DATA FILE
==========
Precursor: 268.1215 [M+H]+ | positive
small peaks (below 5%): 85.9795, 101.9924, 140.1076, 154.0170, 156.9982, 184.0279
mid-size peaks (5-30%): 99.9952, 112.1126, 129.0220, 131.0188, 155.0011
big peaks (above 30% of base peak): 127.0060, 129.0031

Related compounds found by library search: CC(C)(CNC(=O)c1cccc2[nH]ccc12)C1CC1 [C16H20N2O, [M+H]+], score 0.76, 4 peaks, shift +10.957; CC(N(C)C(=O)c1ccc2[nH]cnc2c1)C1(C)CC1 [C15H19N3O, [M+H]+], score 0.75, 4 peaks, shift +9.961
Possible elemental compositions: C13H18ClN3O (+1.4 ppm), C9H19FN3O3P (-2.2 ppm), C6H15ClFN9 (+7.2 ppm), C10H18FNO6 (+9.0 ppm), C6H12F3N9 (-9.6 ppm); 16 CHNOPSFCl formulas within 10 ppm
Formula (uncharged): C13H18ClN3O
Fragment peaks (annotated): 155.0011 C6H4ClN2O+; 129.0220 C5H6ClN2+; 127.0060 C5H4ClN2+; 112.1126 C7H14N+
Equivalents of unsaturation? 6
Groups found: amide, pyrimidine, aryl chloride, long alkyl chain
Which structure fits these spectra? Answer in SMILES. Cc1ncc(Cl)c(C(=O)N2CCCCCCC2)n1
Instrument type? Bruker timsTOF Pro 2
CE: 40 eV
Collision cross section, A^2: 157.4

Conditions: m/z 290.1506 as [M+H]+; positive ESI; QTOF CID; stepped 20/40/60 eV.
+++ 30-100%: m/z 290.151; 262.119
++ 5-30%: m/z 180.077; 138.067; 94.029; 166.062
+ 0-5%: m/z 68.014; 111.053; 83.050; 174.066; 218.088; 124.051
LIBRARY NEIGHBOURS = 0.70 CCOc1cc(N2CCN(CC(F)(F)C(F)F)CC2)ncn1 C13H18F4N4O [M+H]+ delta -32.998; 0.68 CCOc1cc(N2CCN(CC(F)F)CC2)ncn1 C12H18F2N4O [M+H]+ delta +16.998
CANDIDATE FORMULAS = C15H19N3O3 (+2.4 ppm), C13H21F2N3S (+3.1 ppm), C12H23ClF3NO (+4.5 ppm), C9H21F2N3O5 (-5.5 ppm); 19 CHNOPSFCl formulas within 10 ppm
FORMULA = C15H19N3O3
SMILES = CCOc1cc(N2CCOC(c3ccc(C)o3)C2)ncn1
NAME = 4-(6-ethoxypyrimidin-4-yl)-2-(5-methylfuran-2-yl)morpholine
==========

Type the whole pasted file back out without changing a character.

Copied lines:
Precursor: 268.1215 [M+H]+ | positive
small peaks (below 5%): 85.9795, 101.9924, 140.1076, 154.0170, 156.9982, 184.0279
mid-size peaks (5-30%): 99.9952, 112.1126, 129.0220, 131.0188, 155.0011
big peaks (above 30% of base peak): 127.0060, 129.0031

Related compounds found by library search: CC(C)(CNC(=O)c1cccc2[nH]ccc12)C1CC1 [C16H20N2O, [M+H]+], score 0.76, 4 peaks, shift +10.957; CC(N(C)C(=O)c1ccc2[nH]cnc2c1)C1(C)CC1 [C15H19N3O, [M+H]+], score 0.75, 4 peaks, shift +9.961
Possible elemental compositions: C13H18ClN3O (+1.4 ppm), C9H19FN3O3P (-2.2 ppm), C6H15ClFN9 (+7.2 ppm), C10H18FNO6 (+9.0 ppm), C6H12F3N9 (-9.6 ppm); 16 CHNOPSFCl formulas within 10 ppm
Formula (uncharged): C13H18ClN3O
Fragment peaks (annotated): 155.0011 C6H4ClN2O+; 129.0220 C5H6ClN2+; 127.0060 C5H4ClN2+; 112.1126 C7H14N+
Equivalents of unsaturation? 6
Groups found: amide, pyrimidine, aryl chloride, long alkyl chain
Which structure fits these spectra? Answer in SMILES. Cc1ncc(Cl)c(C(=O)N2CCCCCCC2)n1
Instrument type? Bruker timsTOF Pro 2
CE: 40 eV
Collision cross section, A^2: 157.4

Conditions: m/z 290.1506 as [M+H]+; positive ESI; QTOF CID; stepped 20/40/60 eV.
+++ 30-100%: m/z 290.151; 262.119
++ 5-30%: m/z 180.077; 138.067; 94.029; 166.062
+ 0-5%: m/z 68.014; 111.053; 83.050; 174.066; 218.088; 124.051
LIBRARY NEIGHBOURS = 0.70 CCOc1cc(N2CCN(CC(F)(F)C(F)F)CC2)ncn1 C13H18F4N4O [M+H]+ delta -32.998; 0.68 CCOc1cc(N2CCN(CC(F)F)CC2)ncn1 C12H18F2N4O [M+H]+ delta +16.998
CANDIDATE FORMULAS = C15H19N3O3 (+2.4 ppm), C13H21F2N3S (+3.1 ppm), C12H23ClF3NO (+4.5 ppm), C9H21F2N3O5 (-5.5 ppm); 19 CHNOPSFCl formulas within 10 ppm
FORMULA = C15H19N3O3
SMILES = CCOc1cc(N2CCOC(c3ccc(C)o3)C2)ncn1
NAME = 4-(6-ethoxypyrimidin-4-yl)-2-(5-methylfuran-2-yl)morpholine